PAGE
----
I experience feelings of enormous doubt about our education system on a fairly regular basis. I doubt that the education system caters to the needs of all students equally. Worse than that, I think it is actually failing many students. At the younger end of the age spectrum we can gloss over the extent of this problem easily enough. But as the children get older, and become more independent of spirit and mind, that gets increasingly difficult to do. I also doubt that the system is preparing them for the potential impact that new technologies will have on ‘disappearing’ jobs. Equally, I doubt that it is preparing them to tackle the environmental and social problems that, like the proverbial can, we keep on kicking down the road. D-Day is fast approaching and technology is not going to be enough to get us out of the mess, if we decide to address it at all.
I don’t know any teachers who are not also concerned about these issues in at least some part. We are well intentioned. We are an earnest bunch who have real desire to make a difference. We go to courses. We create vision statements. We write goals. We really endeavour to be better teachers and deliver ‘better learning outcomes’ for the children. But there is also a disconnect. And it is that disconnect that troubles me. It’s where I start to feel doubt about the education system and its ability to address these issues. It all feels like the stuff we are encouraged to do to is merely tinkering at the edges of a largely cumbersome and ineffective system. And I need to be crystal clear once again, this is not a criticism of teachers but rather, a critique of a system, of human nature and of human fallibility. Teachers like myself, are simply part of a an amorphous blob who are simply responding appropriately to the cues and prompts that society delivers to us, at this present moment in time. We operate as a flock does.
I have come to appreciate that teachers are teachers because they fit the system. They think in the way that the system requires them to. They have navigated the system, so they now get the privilege to perpetuate it. Unfortunately, the system is a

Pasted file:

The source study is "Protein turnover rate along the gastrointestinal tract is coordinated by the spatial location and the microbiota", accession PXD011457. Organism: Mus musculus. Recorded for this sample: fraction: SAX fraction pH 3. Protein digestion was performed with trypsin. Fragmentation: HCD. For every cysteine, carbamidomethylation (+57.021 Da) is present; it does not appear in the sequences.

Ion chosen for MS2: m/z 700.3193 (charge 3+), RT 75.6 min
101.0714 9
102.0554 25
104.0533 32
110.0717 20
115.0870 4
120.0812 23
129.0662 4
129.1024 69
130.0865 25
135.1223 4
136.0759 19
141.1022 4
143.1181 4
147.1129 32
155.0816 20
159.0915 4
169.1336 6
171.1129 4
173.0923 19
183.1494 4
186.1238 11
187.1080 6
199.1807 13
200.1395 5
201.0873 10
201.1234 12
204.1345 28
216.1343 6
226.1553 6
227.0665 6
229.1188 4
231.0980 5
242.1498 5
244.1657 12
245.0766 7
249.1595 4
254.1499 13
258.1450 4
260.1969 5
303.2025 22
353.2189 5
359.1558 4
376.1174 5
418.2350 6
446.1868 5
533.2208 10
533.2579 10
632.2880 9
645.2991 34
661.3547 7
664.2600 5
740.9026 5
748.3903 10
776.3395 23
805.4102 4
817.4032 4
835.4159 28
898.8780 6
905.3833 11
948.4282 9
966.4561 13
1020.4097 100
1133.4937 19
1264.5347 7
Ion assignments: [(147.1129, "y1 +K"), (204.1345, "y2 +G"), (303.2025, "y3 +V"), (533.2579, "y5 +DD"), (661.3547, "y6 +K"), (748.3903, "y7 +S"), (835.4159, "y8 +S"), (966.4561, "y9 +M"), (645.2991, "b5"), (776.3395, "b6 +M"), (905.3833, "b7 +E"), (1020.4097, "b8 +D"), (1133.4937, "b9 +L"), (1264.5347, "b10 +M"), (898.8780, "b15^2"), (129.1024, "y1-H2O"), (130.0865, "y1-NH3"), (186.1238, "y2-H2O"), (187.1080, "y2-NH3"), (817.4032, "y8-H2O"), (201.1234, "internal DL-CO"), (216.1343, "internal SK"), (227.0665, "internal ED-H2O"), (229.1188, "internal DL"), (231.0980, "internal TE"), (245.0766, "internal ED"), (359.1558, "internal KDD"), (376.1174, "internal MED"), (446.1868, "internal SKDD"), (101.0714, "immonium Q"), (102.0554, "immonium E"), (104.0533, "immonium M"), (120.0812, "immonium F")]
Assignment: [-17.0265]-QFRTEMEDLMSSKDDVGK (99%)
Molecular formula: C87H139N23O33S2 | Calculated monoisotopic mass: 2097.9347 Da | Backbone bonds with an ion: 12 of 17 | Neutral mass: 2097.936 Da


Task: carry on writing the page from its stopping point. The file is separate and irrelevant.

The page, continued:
pretty very narrow paradigm to work within. It is not a reflection of the real world by any means. Nor is it a particularly inviting environment for children or teachers who think differently. Invitations to teachers or children for innovation and creativity are merely platitudes. Things need to fit within the framework. And the framework is the 3 R’s, still. It’s always going to be difficult to change a system that on the one hand is so rigid but at the same time presents itself as the opposite; flexible and responsive. Of course, teachers are educated and they know what is best for the children. They have been to university for at least three years. Expert knowledge has been passed on to them. I suggest that that these facts may need to be taken at face value.
Working within this narrow framework is a frustrating experience. It’s frustrating for me, it’s frustrating for the children. It prompted me to start playing around with the idea of ‘engagement’. Of course I still wanted to create ‘better learning outcomes’ but I started to realise that I was being hampered from making that happen. I started to ask a different question. “How can I create ‘better learning outcomes’ if the children are not engaged with the learning to start with?” That question started me off on a new learning journey. It taught me that my number one priority is to have all my students engaged in, and enjoying their learning.
If children are not actively curious, then I need to address that. If children are not engaged with their learning, or responding appropriately to my questions, then I try to ask better questions. And when I say I need to have all my students engaged with their learning, I really mean all. I’ve got to get it right for all of them. If I don’t, not only am I failing that child, but all the other children (and society) as well. A ‘disengaged learner’ is a potential disruption to the learning culture of the whole class. From changing that question, from changing my focus, and being determined to find an honest and genuine answer to that question, it has contributed to the big shift in my approach, and dare I say, contribution to teaching. It really feels like I am no longer simply tinkering around the edges; that I am addressing the fundamental flaws of the education system.